Since the Whitechapel exhibition in 1961, paintings Chinese by Ian Fairweather have been part of every survey exhibition of Australian artwork. Since Bernard Smith’s 1962 Australian Painting, Fairweather has been a key figure in every analysis of Australian art history. His paintings can found in the National Gallery of Australia as well as all state art galleries and some regional centres. Murray Bail has published a monograph on him, and he has also been the subject in a number of important survey exhibitions.

Claire Roberts’s meticulously researched analysis of Fairweather’s ideas and art reveals that he can’t call an Australian artist. This isn’t because Australia has a bad habit of treating anyone who spends time here as one of its own.

Fairweather was born in Scotland, and raised in Jersey. He first visited Australia in 1930s and 1940s. In the 1950s, he built a house on Queensland’s Bribie Island, where he lived until his death in 1974.

Chinese Art And Fairweather

Roberts’ first book on Fairweather, Ian Fairweather A life in letters co-written by John Thompson, provides the background research for the study of the artist’s life, relationships and constant search for meaning. The books that he valued and read throughout his life are also important sources.

This study is unlike any other Fairweather studies. It features her scholarship in Mandarin and contemporary art. Roberts has the unique ability to analyze Fairweather’s work within the context of his uniquely idiosyncratic understandings of Chinese literature, and classical Chinese language.

Roberts’ Mandarin scholarship is highlight in Fairweather’s stunningly illustrate and free translation of The Complete Biography of The Great Master Chi-tien (Jidian) which explains Roberts’ significance.

She points out that, while this book was praise by many, it is best described as a creative exploration exercise. Her own words, a summative significance to an understanding Fairweather’s artistic practices.

In 1929, Ian Fairweather visited China for the first time. In 1936, Japan was about to declare war on China. Fairweather left for good. However, his art was influence by Chinese ideas throughout his life, particularly Taoism, and Buddhism.

A National Artist Belong To Any Chinese Nation

Fairweather can best be described as an independent British wanderer living in the colonial tradition the old Empire. The Art Gallery of South Australia asked Fairweather to name the artist that had most influenced his life. He replied, “a disciple of Turner”, the most English of 19th-century artists.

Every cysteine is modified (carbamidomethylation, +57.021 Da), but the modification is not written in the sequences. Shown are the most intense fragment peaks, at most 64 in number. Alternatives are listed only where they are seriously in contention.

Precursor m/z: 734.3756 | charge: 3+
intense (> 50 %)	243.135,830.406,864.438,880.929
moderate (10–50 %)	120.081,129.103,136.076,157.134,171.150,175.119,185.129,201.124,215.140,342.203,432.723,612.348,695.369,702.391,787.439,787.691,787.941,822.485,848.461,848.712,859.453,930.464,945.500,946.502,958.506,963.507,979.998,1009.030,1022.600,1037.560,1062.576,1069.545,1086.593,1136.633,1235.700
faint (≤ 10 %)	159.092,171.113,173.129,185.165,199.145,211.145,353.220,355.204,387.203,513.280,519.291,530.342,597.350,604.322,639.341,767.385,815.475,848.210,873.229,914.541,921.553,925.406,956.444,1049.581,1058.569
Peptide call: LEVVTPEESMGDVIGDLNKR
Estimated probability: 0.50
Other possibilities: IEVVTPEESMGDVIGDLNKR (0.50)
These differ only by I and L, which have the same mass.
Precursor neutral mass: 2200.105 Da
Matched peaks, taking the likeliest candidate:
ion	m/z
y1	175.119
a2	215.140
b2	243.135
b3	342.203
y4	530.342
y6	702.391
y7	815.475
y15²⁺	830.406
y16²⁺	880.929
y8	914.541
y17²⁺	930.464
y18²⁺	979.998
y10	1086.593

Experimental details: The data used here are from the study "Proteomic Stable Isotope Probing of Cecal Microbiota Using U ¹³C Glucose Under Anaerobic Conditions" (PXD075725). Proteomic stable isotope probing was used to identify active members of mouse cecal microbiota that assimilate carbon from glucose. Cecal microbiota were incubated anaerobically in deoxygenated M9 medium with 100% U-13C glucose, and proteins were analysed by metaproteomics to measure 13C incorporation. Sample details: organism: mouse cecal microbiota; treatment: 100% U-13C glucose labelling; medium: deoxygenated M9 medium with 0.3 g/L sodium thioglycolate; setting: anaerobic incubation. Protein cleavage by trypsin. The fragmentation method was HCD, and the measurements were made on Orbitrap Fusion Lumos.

His life bears all the scars and marks of the British Empire. He was the ninth child of an Indian Medical Service doctor and was born in Scotland. He was six months old when his parents left India and left the baby with a great-aunt. For the next ten year, he did not see his family. Due to family expectations and duty, he joined the British Army in 1914. However, he was capture by Germany and made a prisoner of war.

He first came across books about Japanese and Chinese art in the library of a PoW Camp. He studied art under Henry Tonks at the Slade after the war and then traveled to Canada, China Bali, Australia, India, the Philippines, and Australia.

Fairweather took insane risks in his own safety throughout his entire life, but was always save through chance. His accident landing on Bribie Island 1948 in his small, ramshackle sailboat crashed landed him there. However, he did not return to the island until his most notorious misadventure.

Fairweather Tried To Sail North-West

This was 1952, when Fairweather try to sail north-west in a homemade boat from Darwin and got lost at sea. Fairweather’s life is full of details, but Roberts summarizes it in one paragraph. It is not necessary to follow the same paths as before.

She concluded that Fairweather was an artist who didn’t belong to any nation, but walked his own path, searching for the truth. The text weaves together the truth the story of Fairweather, the young man who was caught in an avalanche in Switzerland, feeling at one and the mountains, the sailor who wants to with sea and the man living on an island off Queensland’s coast, expose to the elements.

Laurence Binyon’s The Flight of the Dragon, an Essay on the Theory and Practice of Art In China and Japan was one of Fairweather’s favorite books. It is based on Original Sources (1914). Binyon wrote this:

To be an artist, one must see beyond the surface of the world and feel possessed by the great cosmic rhythm of spirit that sets the currents in motion. Fairweather, I believe, would have considered the idea of claiming his artwork as belonging to any country or style an irrelevancy.